Why more college dropouts are trying to emulate Bill Gates
More young tech talents are dropping out of college to pursue startup ambitions. Is it really a viable way to become a billionaire?
Nati Harnik/AP Photo/File
Bill Gates, Steve Jobs, and Mark Zuckerberg. For anyone aspiring to go from college dropout to tech tycoon, these three constitute the holy trinity, having abandoned matriculation to carve out their own paths to greatness.
Today, more young talents are following in their footsteps, forgoing diplomas for a chance at startup success, the Wall Street Journal reported. It’s a trend that some applaud as a shift away from the notion that a person needs to be college-educated to succeed – a concept made more attractive by rising tuition fees and student debt.
Others, however, warn of the pitfalls of choosing entrepreneurship over education, which research shows can increase the chances of succeeding in business and earning more money. Some compare it to trying to become a professional athlete; only a tiny minority actually succeed.
But the odds are improving and there's a different attitude toward tech college dropouts. “Not long ago, dropping out of school to start a company was considered risky,” according to the Journal. “For this generation, it is a badge of honor, evidence of ambition and focus.”
It’s easy to see why. Technology and the Internet have made it easier than ever to self-educate, as well as to connect with people who are also driven, talented, and inspired by the likes of Mr. Gates, Mr. Jobs, and Mr. Zuckerberg – not to mention Jack Dorsey and Evan Williams, who co-founded Twitter; Jan Koum, who created WhatsApp; David Karp, who invented Tumblr; and dozens of others.
“When these incredible tools of knowledge and learning are available to the whole world, formal education becomes less and less important,” Napster co-founder Sean Parker told Forbes.
Even three years ago, there was already “a groundswell of university-age heretics … dedicated to ‘hacking’ higher education,” as The New York Times put it.
“They consider themselves a D.I.Y. vanguard, committed to changing the perception of dropping out from a personal failure to a sensible option, at least for a certain breed of risk-embracing maverick,” the Times added.
It helps that some dropouts-turned-billionaires are willing to support them.
Entrepreneur Peter Thiel, for instance, provides two-year grants for young people willing to drop out of school to pursue ambitious ideas, according to the Wall Street Journal. One of his current beneficiaries is Ari Weinstein, who dropped out of the Massachusetts Institute of Technology after his freshman year to take a $100,000 fellowship sponsored by Mr. Thiel.
Mr. Weinstein, who built his first website at age 7, is now 20 and lives in San Francisco with other dropouts working to make their tech dreams a reality.
Getting a Thiel fellowship certainly helps: Two-thirds of Thiel’s first 43 fellows went on to work on startups or other projects, while five ended up working at big tech firms, the Journal reported. The remaining 12 went back to school.
“I don’t think college is always bad, but our society seems to think college is always good, for everyone, at any cost,” Thiel told the Journal, “and that is what we have to question.”
Critics argue that the dropout road to riches is hardly a viable option for everyone – and that for a majority of young people, the best way to ensure success is still to stay in school.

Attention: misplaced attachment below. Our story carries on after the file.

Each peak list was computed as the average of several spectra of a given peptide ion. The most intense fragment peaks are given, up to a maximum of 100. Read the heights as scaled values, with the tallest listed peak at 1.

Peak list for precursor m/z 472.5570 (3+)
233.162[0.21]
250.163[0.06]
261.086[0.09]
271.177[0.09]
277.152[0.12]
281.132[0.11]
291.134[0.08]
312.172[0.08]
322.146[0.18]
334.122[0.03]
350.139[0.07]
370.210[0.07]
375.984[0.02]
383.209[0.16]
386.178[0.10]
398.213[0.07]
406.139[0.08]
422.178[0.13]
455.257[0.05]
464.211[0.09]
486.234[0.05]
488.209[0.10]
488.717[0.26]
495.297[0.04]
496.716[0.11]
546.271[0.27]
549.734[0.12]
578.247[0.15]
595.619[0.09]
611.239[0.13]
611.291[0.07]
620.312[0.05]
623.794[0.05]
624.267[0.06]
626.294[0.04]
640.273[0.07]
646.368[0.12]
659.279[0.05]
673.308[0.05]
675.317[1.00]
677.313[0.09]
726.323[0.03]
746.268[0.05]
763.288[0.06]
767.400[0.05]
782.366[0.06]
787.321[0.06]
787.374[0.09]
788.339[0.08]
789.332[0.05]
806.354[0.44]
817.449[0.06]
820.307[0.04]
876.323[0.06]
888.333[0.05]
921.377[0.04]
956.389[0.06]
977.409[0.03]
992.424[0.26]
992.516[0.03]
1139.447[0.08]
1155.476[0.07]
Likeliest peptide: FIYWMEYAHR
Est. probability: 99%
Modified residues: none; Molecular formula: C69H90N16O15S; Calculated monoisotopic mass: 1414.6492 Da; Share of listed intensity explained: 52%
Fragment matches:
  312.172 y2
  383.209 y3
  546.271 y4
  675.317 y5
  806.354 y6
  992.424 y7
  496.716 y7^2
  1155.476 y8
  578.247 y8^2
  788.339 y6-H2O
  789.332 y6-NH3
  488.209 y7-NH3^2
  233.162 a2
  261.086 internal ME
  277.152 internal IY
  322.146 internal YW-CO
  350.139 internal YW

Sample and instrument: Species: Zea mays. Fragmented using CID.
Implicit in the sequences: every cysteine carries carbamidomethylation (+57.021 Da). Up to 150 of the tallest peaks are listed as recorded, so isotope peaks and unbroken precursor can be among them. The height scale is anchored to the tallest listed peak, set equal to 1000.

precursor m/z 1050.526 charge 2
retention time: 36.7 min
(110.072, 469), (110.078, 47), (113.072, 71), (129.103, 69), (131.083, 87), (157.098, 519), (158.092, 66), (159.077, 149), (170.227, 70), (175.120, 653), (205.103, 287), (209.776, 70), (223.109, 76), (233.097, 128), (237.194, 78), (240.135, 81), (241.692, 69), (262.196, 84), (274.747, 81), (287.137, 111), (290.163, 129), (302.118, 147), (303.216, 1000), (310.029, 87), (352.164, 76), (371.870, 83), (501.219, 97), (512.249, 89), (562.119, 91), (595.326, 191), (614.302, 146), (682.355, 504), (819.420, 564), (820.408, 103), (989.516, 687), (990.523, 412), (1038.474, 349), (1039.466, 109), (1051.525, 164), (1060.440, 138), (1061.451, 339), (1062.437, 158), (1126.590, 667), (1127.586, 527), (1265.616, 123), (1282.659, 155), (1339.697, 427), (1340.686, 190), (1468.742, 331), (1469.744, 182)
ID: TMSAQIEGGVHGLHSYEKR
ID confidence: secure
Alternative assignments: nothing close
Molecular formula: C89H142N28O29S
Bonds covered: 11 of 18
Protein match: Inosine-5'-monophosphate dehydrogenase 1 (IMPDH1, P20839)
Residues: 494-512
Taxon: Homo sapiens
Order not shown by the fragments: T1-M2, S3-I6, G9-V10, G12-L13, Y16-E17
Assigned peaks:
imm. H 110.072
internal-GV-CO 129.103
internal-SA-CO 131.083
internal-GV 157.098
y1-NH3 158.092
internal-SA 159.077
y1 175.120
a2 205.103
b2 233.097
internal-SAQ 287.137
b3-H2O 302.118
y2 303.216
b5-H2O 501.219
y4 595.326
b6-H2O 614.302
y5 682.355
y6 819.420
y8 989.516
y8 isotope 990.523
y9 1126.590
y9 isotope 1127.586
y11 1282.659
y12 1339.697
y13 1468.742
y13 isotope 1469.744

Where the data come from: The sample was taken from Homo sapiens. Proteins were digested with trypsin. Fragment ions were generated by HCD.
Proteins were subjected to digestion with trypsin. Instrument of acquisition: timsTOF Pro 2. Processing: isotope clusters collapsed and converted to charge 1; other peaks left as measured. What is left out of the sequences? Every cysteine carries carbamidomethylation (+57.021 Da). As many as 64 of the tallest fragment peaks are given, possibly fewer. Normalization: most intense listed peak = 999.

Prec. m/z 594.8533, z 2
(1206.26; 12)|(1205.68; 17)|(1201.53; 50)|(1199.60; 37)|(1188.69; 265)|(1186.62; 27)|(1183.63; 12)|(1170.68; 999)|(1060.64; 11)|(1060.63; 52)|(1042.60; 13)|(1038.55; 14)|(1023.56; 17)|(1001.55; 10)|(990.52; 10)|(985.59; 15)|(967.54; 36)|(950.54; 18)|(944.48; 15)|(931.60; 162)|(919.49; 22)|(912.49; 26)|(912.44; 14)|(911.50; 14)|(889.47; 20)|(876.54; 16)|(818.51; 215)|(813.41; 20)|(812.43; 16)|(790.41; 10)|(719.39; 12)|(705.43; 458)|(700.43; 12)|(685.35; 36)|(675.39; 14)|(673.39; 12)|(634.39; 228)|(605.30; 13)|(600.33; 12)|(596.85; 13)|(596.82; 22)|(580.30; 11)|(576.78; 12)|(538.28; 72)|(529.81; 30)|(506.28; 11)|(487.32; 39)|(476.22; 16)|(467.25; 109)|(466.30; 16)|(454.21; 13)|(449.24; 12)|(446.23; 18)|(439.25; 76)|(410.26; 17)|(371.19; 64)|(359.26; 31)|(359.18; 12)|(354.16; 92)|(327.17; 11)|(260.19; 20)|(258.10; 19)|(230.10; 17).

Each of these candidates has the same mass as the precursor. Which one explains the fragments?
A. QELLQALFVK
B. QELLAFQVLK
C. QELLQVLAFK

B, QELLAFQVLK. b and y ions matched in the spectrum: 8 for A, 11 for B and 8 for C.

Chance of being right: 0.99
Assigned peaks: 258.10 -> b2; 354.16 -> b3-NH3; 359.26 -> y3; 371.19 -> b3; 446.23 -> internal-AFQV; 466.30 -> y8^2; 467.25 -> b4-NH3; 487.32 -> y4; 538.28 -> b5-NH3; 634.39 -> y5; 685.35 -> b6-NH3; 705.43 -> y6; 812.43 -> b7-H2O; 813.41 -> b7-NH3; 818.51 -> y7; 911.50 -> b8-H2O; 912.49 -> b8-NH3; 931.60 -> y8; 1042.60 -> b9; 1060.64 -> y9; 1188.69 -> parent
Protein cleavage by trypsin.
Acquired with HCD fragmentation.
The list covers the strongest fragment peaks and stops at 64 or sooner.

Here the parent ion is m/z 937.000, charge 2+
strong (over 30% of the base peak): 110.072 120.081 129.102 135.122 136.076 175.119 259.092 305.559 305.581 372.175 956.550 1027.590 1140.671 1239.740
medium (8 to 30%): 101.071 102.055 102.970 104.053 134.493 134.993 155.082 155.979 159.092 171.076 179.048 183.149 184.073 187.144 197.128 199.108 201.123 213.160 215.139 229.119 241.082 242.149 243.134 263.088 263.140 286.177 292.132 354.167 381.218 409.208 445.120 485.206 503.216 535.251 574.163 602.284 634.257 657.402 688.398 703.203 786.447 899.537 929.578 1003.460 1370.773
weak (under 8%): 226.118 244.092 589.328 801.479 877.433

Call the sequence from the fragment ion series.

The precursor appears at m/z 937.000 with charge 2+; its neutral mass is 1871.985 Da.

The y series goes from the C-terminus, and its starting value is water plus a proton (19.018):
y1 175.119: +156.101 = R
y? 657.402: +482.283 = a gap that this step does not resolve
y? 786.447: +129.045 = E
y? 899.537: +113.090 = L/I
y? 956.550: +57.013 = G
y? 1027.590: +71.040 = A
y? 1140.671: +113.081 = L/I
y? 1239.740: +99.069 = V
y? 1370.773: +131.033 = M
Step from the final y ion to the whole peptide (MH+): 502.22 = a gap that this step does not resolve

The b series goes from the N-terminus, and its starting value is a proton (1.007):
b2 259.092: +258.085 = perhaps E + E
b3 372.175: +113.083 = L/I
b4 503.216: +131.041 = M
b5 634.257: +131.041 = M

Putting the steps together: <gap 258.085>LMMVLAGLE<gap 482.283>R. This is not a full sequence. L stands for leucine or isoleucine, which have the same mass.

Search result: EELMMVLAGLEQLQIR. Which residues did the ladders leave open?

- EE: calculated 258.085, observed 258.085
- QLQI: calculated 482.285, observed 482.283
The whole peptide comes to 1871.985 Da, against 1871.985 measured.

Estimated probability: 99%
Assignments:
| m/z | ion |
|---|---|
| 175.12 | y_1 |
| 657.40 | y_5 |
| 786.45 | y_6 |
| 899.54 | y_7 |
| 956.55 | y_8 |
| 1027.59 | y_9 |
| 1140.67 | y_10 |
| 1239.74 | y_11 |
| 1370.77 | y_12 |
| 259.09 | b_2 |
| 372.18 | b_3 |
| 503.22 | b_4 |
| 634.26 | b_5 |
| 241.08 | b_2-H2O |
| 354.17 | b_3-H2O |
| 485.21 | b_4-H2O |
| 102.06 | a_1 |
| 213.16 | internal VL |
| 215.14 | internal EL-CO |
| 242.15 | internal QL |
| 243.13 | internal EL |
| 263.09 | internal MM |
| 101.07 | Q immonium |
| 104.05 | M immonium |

“Those who are able to achieve … success [without a college degree] often rely on a set of skills already developed before they get to college,” University of Chicago president Robert J. Zimmer wrote for The Atlantic.
“They know how to educate themselves, get a bank loan, and manage their time and their money. They may benefit from a network of family, friends and acquaintances who open doors and provide a safety net,” he added.
That is not the case for the vast majority of youths, particularly those from disadvantaged families, for whom dropping out is not a choice, Mr. Zimmer wrote. In fact, the least privileged individuals are also the ones who would benefit the most from a college education, a 2010 study by the University of California-Los Angeles found.
Another study, done in 2008, looked at 500 tech startups across the country and found that more than 90 percent of founders had bachelor’s degrees. Companies founded by college graduates also tended to earn more and hire more workers than companies by high school graduates, the study found.
“The education a tech founder receives is important in tech entrepreneurship,” the researchers concluded.
There’s also this: While graduates are having more difficulty finding good jobs, they still out-earn people without degrees, a Pew Research Center survey found.
So where does success lie: In taking the risk in the real world, or in grinding it out in school?
Maybe, some say, that isn’t the right question.
“I think the important thing to remember in this scenario is that the choice doesn’t have to be quite so black-and-white,” H.O. Maycotte, founder of Austin-based tech startup Umbel, wrote for Forbes. He noted that completing a degree can work as a test of setting and achieving a goal, something that is tested constantly in the business world.
In his op-ed, Mr. Maycotte advocated for a path that, through strong entrepreneurship courses that encourage students to pursue their dreams, “honors both the ambition of today’s generation of budding entrepreneurs and the prudence of their parents.”
“I believe that education and industry can stake out that middle ground by working together to both support the entrepreneurial spirit and honor the educated, well-prepared mind,” he added. “I believe that efforts aimed at narrowing the gulf between these two extremes will serve students, educators, and businesses better than any approach that reinforces the either-or mentality that has prevailed for so long.”